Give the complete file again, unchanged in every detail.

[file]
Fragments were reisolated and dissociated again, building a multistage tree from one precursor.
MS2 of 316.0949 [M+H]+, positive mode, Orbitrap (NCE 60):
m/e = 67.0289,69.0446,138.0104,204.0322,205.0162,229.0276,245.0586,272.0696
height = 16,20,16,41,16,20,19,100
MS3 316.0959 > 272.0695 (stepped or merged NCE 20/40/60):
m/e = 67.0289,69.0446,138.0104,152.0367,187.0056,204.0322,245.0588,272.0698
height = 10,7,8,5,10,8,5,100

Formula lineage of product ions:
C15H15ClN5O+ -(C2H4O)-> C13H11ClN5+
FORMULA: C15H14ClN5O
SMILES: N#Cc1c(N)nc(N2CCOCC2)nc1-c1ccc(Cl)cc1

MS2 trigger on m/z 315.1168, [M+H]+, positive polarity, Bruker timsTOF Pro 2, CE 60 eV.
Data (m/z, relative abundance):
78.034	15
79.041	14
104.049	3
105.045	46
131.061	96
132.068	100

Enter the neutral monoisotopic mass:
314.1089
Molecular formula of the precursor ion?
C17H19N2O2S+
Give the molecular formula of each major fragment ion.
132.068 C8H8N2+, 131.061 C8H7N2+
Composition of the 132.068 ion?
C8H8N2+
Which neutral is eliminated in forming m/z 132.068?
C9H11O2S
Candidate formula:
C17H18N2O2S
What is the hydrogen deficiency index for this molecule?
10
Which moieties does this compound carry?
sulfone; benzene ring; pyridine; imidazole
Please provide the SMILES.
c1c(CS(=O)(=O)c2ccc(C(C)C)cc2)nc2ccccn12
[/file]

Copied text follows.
Fragments were reisolated and dissociated again, building a multistage tree from one precursor.
MS2 of 316.0949 [M+H]+, positive mode, Orbitrap (NCE 60):
m/e = 67.0289,69.0446,138.0104,204.0322,205.0162,229.0276,245.0586,272.0696
height = 16,20,16,41,16,20,19,100
MS3 316.0959 > 272.0695 (stepped or merged NCE 20/40/60):
m/e = 67.0289,69.0446,138.0104,152.0367,187.0056,204.0322,245.0588,272.0698
height = 10,7,8,5,10,8,5,100

Formula lineage of product ions:
C15H15ClN5O+ -(C2H4O)-> C13H11ClN5+
FORMULA: C15H14ClN5O
SMILES: N#Cc1c(N)nc(N2CCOCC2)nc1-c1ccc(Cl)cc1

MS2 trigger on m/z 315.1168, [M+H]+, positive polarity, Bruker timsTOF Pro 2, CE 60 eV.
Data (m/z, relative abundance):
78.034	15
79.041	14
104.049	3
105.045	46
131.061	96
132.068	100

Enter the neutral monoisotopic mass:
314.1089
Molecular formula of the precursor ion?
C17H19N2O2S+
Give the molecular formula of each major fragment ion.
132.068 C8H8N2+, 131.061 C8H7N2+
Composition of the 132.068 ion?
C8H8N2+
Which neutral is eliminated in forming m/z 132.068?
C9H11O2S
Candidate formula:
C17H18N2O2S
What is the hydrogen deficiency index for this molecule?
10
Which moieties does this compound carry?
sulfone; benzene ring; pyridine; imidazole
Please provide the SMILES.
c1c(CS(=O)(=O)c2ccc(C(C)C)cc2)nc2ccccn12